JOLIET – Will County State’s Attorney James Glasgow announced today that his office has filed first-degree murder charges against a former Wilmington man in connection with the killing of Riley Fox in 2004.
Glasgow filed first-degree murder charges against Scott Wayne Eby, 38, who currently is serving a 14-year prison sentence in the Lawrence Correctional Center for an unrelated criminal sexual assault that occurred in July 2005 in Will County.
State’s Attorney Glasgow last year formally asked the FBI to join the investigation into Riley Fox’s murder. The FBI brought unprecedented resources and expertise to a long-standing investigation.
Thursday’s charges are the culmination of the FBI’s involvement, which began formally on June 18, 2009. On that day, a team of FBI agents, assisted by investigators from the Will County State’s Attorney’s Office and the Will County Sheriff’s Department, once again canvassed the neighborhoods near where Riley Fox lived.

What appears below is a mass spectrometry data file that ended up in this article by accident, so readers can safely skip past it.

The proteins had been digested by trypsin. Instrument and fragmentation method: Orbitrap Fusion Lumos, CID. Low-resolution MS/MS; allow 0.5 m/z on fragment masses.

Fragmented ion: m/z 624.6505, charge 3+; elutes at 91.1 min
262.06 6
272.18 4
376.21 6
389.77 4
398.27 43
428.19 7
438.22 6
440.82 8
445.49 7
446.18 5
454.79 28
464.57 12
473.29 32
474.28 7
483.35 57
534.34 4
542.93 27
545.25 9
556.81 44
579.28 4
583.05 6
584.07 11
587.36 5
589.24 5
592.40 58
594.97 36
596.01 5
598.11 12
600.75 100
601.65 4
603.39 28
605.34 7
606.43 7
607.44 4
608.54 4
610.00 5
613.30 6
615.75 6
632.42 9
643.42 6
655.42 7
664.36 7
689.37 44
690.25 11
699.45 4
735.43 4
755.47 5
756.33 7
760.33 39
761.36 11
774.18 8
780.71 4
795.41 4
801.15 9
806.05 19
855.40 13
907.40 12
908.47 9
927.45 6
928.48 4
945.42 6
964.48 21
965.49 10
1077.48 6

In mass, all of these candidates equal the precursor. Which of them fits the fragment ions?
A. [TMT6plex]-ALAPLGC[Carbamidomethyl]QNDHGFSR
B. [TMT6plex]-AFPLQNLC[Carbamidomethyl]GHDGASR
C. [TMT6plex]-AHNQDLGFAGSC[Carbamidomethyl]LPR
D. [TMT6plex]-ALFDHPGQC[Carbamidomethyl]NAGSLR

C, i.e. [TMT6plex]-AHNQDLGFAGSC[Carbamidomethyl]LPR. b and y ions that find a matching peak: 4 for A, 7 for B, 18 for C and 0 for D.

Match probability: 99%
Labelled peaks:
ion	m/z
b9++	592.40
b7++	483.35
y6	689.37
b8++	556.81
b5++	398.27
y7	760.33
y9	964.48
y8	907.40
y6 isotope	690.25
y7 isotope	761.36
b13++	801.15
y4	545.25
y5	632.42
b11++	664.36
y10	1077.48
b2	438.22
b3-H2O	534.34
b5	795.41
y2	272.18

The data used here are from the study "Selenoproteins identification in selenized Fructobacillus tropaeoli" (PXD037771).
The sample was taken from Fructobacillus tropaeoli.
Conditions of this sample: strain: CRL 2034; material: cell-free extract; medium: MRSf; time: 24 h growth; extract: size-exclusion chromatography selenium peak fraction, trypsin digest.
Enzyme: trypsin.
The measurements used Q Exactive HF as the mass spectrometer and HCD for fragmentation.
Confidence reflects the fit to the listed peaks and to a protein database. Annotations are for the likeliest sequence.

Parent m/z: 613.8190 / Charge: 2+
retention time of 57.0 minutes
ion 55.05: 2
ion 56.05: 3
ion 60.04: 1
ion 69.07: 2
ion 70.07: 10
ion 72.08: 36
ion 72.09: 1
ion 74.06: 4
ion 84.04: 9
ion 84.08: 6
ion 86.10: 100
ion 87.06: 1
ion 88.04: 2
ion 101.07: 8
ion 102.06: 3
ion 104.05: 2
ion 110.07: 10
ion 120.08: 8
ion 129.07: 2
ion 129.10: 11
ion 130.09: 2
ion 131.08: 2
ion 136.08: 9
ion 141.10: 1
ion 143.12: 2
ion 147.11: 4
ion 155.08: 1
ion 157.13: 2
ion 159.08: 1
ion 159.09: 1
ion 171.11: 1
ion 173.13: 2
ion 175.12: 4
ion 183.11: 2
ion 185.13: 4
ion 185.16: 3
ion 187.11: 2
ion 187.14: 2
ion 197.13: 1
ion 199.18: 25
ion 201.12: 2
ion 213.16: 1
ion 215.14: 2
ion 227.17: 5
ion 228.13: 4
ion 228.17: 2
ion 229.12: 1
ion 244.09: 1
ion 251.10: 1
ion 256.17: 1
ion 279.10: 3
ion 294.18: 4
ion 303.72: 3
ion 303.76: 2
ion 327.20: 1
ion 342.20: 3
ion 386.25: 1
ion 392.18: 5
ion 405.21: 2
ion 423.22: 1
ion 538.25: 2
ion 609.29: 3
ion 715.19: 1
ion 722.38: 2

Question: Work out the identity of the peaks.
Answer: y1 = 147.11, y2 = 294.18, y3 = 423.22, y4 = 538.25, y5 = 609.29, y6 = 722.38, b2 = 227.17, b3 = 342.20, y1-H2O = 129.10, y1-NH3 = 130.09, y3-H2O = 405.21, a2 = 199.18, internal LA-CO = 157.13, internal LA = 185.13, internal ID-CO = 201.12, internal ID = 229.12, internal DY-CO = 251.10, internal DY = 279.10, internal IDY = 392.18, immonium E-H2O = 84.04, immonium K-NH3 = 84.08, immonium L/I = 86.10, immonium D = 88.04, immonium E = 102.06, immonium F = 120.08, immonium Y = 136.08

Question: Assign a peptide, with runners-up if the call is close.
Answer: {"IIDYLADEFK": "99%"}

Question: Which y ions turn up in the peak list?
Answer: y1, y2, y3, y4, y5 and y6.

“The FBI greatly expanded the investigative resources of local law enforcement by bringing a large team of highly trained agents and a fresh perspective to this horrific case,” Glasgow said. “Through methodical and dogged police work, this team of agents developed and followed up on dozens of additional sources and leads that eventually led to Scott Wayne Eby and the charges we have filed today.”
State’s Attorney Glasgow dismissed charges against Riley’s father, Kevin Fox, on June 17, 2005. Kevin Fox had been charged by a prior state’s attorney in October 2004 with the murder of his daughter. Within a day of filing those charges, the prior state’s attorney also announced his decision to seek the death penalty against Kevin Fox.
Glasgow, who took office in December 2004, reviewed the case he had inherited and ordered the testing of DNA evidence retrieved from the young victim. He dismissed the charges against Kevin Fox after learning that the DNA evidence excluded Kevin Fox as a donor.
The Will County State’s Attorney’s Office reminds the public that charges are not evidence of guilt. A defendant is presumed innocent and is entitled to a fair trial at which the government has the burden of proving guilt beyond a reasonable doubt.